Lipscomb and Belmont just can’t seem to escape each other – even when the rivals are not in Nashville.
Two weekends ago, Lipscomb’s volleyball team boarded a flight to Florida to play North Florida and Jacksonville. Low and behold, on the same plane and later at the same hotel, there was Belmont, which played the same two Florida schools that same weekend.
Talk about awkward.
“It is not a bitter rivalry by any stretch, but there is definitely not a whole lot of talking between the girls,” Lipscomb volleyball coach Brandon Rosenthal said. “Not in a bad way. I think that is the way it is kind of always going to be.”
Belmont is leaving the Atlantic Sun Conference next summer to join the Ohio Valley Conference. The Bruins’ departure will change the complexion of the rivalry as conference implications no longer will be at stake. But chances are Battles of the Boulevard will be just as intense and competitive as always.
Need proof? How about three matchups in three different sports over a four-day span earlier this month that went down to the wire.
On Oct. 6, Lipscomb edged Belmont in a five-set volleyball match. The next day, the Bisons women’s soccer team pulled out a 2-1 victory. On that Sunday, the Lipscomb men’s soccer team was victorious by the same score.
The men’s basketball games are easily the biggest draw of the rivalry — both games last year attracted more than 5,000 fans — but the other sports aren’t lost in the shuffle.
The volleyball match at Allen Arena drew a raucus crowd of 1,053. More than 900 showed up for the men’s soccer game and 833 saw the Lipscomb women’s soccer team make history.
“It was cool that they were able to just have a whole weekend where they could just focus on being good fans and coming out to support us,” Lipscomb soccer player Garret Pettis said. “Usually those are the games we get the biggest turnout for.”
Neither soccer team will meet again this season unless they face off in the conference tournament.
The volleyball teams, though, are set to reunite at Belmont at 6:30 p.m. on Tuesday. The two have won the last five A-Sun championships (Lipscomb three, Belmont two). Both squads are atop the league again, with Lipscomb in front.
The Bruins haven’t defeated Lipscomb since 2008.
“If you lose, there is a chip on your shoulder,” Belmont outside hitter Maggie Johnson said.
Belmont had the Bisons against the wall three weeks ago when it won two of the first three sets. But Lipscomb, the two-time defending A-Sun champ, rallied to win the final three sets and handed Belmont its first conference loss.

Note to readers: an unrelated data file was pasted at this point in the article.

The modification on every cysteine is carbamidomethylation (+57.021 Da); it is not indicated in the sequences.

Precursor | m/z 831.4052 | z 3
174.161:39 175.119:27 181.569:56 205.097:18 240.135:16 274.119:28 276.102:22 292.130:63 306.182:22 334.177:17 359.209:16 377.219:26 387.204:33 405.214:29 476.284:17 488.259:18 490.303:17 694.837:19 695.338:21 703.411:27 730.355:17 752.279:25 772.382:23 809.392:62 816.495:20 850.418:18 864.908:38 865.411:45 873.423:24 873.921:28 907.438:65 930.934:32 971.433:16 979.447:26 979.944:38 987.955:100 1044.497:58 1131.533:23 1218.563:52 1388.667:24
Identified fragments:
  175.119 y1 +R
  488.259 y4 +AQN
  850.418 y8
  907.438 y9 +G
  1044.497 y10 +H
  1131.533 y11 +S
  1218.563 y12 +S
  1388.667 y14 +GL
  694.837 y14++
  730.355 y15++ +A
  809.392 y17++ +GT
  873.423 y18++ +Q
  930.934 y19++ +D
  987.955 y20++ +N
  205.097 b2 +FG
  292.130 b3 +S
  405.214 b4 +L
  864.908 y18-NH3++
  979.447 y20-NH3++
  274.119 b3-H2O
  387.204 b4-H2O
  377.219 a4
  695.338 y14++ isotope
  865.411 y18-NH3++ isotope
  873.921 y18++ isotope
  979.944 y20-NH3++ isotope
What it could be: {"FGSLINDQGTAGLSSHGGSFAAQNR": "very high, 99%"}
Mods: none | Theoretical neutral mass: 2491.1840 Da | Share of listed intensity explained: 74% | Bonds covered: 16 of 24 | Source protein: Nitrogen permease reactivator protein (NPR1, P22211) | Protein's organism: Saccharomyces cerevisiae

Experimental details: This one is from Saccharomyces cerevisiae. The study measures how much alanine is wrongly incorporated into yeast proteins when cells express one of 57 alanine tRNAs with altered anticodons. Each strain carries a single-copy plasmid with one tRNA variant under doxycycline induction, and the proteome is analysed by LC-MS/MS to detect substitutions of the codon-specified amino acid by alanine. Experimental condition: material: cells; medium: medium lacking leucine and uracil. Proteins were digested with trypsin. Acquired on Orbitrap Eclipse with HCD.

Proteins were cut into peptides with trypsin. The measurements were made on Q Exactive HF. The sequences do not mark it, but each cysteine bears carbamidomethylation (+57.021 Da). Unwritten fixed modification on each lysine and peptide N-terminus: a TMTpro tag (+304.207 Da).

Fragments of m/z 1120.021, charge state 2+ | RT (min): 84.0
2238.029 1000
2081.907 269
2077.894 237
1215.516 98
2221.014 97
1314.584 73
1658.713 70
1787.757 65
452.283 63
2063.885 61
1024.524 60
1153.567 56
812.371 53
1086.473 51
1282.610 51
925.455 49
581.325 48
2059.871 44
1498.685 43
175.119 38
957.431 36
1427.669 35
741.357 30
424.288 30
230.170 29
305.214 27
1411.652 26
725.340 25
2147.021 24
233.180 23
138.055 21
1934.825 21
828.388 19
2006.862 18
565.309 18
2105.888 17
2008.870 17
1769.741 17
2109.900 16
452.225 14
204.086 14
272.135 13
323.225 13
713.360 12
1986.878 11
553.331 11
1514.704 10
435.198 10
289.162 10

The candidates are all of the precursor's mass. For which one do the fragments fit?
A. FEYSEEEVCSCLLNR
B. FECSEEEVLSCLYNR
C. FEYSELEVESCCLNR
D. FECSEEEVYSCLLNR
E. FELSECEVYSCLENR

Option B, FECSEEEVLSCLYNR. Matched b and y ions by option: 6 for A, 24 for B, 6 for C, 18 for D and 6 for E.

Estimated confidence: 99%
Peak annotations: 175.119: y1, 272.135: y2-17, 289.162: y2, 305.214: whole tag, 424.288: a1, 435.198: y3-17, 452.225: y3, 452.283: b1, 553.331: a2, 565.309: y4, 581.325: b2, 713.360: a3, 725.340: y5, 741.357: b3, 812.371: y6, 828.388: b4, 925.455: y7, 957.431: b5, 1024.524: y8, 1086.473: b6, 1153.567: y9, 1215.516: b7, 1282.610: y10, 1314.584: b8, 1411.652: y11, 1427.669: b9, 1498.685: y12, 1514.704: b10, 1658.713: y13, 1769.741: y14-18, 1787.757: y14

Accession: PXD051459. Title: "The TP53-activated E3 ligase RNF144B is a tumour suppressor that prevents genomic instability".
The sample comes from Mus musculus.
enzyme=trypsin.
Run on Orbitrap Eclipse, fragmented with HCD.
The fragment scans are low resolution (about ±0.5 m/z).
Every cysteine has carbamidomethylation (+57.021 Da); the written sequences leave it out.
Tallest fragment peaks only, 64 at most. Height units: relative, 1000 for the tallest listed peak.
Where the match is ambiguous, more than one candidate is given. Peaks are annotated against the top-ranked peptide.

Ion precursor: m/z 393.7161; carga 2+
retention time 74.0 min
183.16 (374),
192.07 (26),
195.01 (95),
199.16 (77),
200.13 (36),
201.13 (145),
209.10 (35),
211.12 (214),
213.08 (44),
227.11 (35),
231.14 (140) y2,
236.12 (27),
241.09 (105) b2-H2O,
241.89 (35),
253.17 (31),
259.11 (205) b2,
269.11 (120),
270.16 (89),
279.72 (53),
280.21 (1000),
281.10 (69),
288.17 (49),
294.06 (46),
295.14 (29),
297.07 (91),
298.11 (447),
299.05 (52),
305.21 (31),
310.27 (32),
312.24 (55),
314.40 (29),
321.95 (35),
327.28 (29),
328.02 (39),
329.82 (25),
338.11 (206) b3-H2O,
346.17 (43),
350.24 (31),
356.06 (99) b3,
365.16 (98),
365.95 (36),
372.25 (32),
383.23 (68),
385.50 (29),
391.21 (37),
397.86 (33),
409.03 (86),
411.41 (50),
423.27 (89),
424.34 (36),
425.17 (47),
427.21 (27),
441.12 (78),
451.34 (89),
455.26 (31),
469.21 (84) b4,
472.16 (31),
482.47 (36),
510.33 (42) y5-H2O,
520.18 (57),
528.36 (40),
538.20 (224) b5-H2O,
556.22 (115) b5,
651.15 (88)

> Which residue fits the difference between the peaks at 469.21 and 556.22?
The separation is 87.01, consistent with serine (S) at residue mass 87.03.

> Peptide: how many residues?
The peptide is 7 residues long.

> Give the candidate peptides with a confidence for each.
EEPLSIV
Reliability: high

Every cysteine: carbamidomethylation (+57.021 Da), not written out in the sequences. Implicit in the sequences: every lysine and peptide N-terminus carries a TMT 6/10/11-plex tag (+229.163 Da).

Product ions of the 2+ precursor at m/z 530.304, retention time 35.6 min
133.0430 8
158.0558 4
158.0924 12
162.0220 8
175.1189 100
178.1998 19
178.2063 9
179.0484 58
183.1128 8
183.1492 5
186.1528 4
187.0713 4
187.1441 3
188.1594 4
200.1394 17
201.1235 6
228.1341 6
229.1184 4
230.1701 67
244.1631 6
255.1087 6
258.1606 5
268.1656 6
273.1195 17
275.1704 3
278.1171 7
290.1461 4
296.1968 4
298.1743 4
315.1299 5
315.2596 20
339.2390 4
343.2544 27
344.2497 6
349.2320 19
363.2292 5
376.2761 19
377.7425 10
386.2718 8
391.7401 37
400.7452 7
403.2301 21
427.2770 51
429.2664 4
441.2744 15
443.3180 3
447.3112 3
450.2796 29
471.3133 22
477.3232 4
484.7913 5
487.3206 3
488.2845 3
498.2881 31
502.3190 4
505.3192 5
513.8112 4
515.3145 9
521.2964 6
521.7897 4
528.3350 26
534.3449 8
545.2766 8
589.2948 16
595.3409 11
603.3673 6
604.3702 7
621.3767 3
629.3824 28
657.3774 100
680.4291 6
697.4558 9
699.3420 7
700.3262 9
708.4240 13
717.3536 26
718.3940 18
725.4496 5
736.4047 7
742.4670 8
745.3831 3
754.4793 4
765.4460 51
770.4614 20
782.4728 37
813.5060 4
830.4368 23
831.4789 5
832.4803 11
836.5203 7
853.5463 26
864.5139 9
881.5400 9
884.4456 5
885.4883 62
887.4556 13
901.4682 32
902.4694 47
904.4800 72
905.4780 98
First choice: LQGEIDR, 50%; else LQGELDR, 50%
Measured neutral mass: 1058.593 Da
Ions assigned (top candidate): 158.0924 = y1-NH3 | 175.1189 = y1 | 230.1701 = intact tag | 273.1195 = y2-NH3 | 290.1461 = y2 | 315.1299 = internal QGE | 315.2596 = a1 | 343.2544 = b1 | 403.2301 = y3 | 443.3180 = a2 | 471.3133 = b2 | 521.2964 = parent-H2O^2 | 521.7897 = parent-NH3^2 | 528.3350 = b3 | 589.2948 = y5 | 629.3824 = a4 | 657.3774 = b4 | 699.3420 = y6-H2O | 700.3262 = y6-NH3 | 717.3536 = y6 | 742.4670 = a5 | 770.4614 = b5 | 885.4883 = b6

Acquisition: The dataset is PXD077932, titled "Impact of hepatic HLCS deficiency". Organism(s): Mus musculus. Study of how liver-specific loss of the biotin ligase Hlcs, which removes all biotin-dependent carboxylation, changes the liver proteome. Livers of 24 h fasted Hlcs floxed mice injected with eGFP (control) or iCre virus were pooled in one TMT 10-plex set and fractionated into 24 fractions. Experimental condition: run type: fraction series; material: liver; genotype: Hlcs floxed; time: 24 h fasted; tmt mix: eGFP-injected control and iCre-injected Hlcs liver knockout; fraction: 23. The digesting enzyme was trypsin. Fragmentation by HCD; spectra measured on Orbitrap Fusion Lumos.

“Emotions were high,” Lipscomb senior Katie Rose said. “I was more exhausted after that match than I have been the entire season. I think that just speaks to how hard both teams work when we play each other.”
Lipscomb’s victory in women’s soccer was sealed when Katie Wood headed in the game-winning goal in the 78th minute. It was the 10-year program’s first victory in the series.
Wood, a junior defender, had struggled on headers throughout her college career. Against Belmont, she didn’t miss.
“It was really invigorating,” Wood said. “Belmont tends to play pretty rough with us, and we get pretty rough right back. When you have just the inherent competitiveness ... it just makes the whole match more interesting and intense.
“It was a fun to game play.”
The dramatic victory set off a frantic celebration that coach Jon Ireland quietly watched from the bench as tears streamed down his face.
“Our program has been through a lot. We’ve had struggles,” Ireland, who is in his fifth year at the helm, said. “It was just overwhelming. I was just so happy after the game. Just to see the girls and the joy — we’ve had so many heartbreakers — that to finally see them do it, it was just incredible to see their faces. ... I just wanted to take it in.”
On the flip side, the Lipscomb men’s soccer team hasn’t lost to Belmont since 2005. Deven Bahadoorsingh kept that streak intact when he drove in a shot off a header from Pettis for the decisive goal with less than nine minutes left.
“A lot of us are pretty good friends actually. But whenever we get on the field, there are no friends at all. It is a bitter rivalry,” Pettis said. “I like to consider myself a gamer. That kind of atmosphere can bring the best out of me.”
Before coach Charles Morrow arrived in 2005, the Bisons hadn’t beaten Belmont in the NCAA Division I era.
“I think the first time we beat them [in 2006] was memorable and really sort of a turning point for us and this program,” Morrow said. “Belmont was sort of the closest measuring stick for us, and we wanted to beat them. ... I think the coaches carry some pride in that we beat them the last time that it really counts.”
The rivalry will enter another chapter next season and might have a different feel since the two teams won’t be in the same league for the first time in more than a decade.
The men’s soccer teams aim to play each other at least once. Rosenthal is hopeful the volleyball rivalry continues for two matches a year. Lipscomb’s 2012 women’s soccer schedule, however, was already set when Belmont announced its move to the OVC. So next year’s match will be an exhibition contest.
“I think people are always amazed to hear of Lipscomb and Belmont and they are somewhat familiar of the rivalry,” Rosenthal said. “But when you kind of break it down you understand we are literally the closest two schools [two miles apart] in the country that play on a regular basis. I think that just adds to the mystique of it.”